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Benefits of splitting and adding a second antenna on a Shure PSM 300 IEM?
Old 4 weeks ago
  #1
Here for the gear
 

Benefits of splitting and adding a second antenna on a Shure PSM 300 IEM?

Total noob question but here goes...

I noticed that our Shure BLX24R mic receiver has two antennas. We have one antenna on the front of the rack and the other on the back. The unit is designed with two antennas to receive the wireless mic signal and it works great. No questions regarding that.

Here's the question: Our PSM 300 IEM transmitter has a single antenna output that we mount on the front of the rack. I was wondering if there's any benefit if I passively split that single antenna signal with a BNC splitter after coming out of the PSM 300 so that it's connected to two antennas (one in the front of the rack and one in the back).
Old 3 weeks ago
  #2
Lives for gear
 

Just looked it up, the P3T transmitter only puts out 30mW. You should get a UHF amplifier:
https://www.amazon.com/Skywalker-Sig.../dp/B008UDF55E

While you're at it, you can upgrade your antenna with a log periodic antenna (aka Yagi) like this one:
https://www.ebay.ca/itm/LP0410-Log-P...d/283697165809

You'll have to go from BNC ro coax to SMA connectors, but it offers the same benefits as about $500 in Shure brand units, just not as robust. You'll definitely need a case for that antenna.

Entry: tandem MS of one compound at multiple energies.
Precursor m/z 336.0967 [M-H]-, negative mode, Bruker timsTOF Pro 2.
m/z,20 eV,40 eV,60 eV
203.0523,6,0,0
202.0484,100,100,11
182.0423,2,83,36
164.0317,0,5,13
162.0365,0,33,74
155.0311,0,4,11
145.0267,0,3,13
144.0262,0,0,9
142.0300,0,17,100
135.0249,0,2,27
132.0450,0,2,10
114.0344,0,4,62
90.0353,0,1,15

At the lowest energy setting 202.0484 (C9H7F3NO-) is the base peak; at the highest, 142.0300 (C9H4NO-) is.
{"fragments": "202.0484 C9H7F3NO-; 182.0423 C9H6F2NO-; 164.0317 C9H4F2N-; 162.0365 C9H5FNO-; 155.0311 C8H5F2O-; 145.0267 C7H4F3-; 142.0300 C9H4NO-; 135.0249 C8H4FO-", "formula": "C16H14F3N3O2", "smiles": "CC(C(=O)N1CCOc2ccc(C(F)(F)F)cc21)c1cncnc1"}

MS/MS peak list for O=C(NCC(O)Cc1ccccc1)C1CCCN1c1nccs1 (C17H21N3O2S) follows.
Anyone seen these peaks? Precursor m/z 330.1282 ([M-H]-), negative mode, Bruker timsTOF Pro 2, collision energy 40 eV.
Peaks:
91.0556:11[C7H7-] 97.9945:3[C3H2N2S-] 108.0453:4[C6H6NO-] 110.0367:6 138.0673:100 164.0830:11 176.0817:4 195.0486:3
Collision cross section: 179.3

To answer your question, splitting to two antennas won't help because of the signal loss at the splitter. Amplify instead.
Old 2 weeks ago
  #3
Gear Addict
 

Quote:
Originally Posted by AC2SPL View Post
To answer your question, splitting to two antennas won't help because of the signal loss at the splitter. Amplify instead.
It's even worse than that. Sending the same signal from two antennas will create multi-path (receiver picks up two signals with a slight time difference between them). It's the RF equivalent of audio comb filtering.

Geoff
Old 2 weeks ago
  #4
Gear Nut
 

There is no benefit to adding a second antenna to the IEM transmitters and it would likely lead to many other issues.
Your BLX system has what is called dual diversity. this means that the receiver has two antennas usually labeled A and B and it will automatically switch back and forth between A and B depending on which has the strongest signal. It does this continually so as the transmitter moves around the receiver has two options. this is one of the reasons you want to spread your antennas out by at least six feet whenever possible.

With a wireless in ear system the signal flow is reversed. You are transmitting out from your rack unit to the beltpacks receivers and as the beltpacks so small it is not cost effective to use dual diversity in them. The top of the line Shure PSM1000 wireless in ear systems do use dual diversity but they are the only ones I have come across that do.

If you want to learn more about this stuff sure has a bunch of great videos on their website and sennhieser is doing a lot of webinars right now for free.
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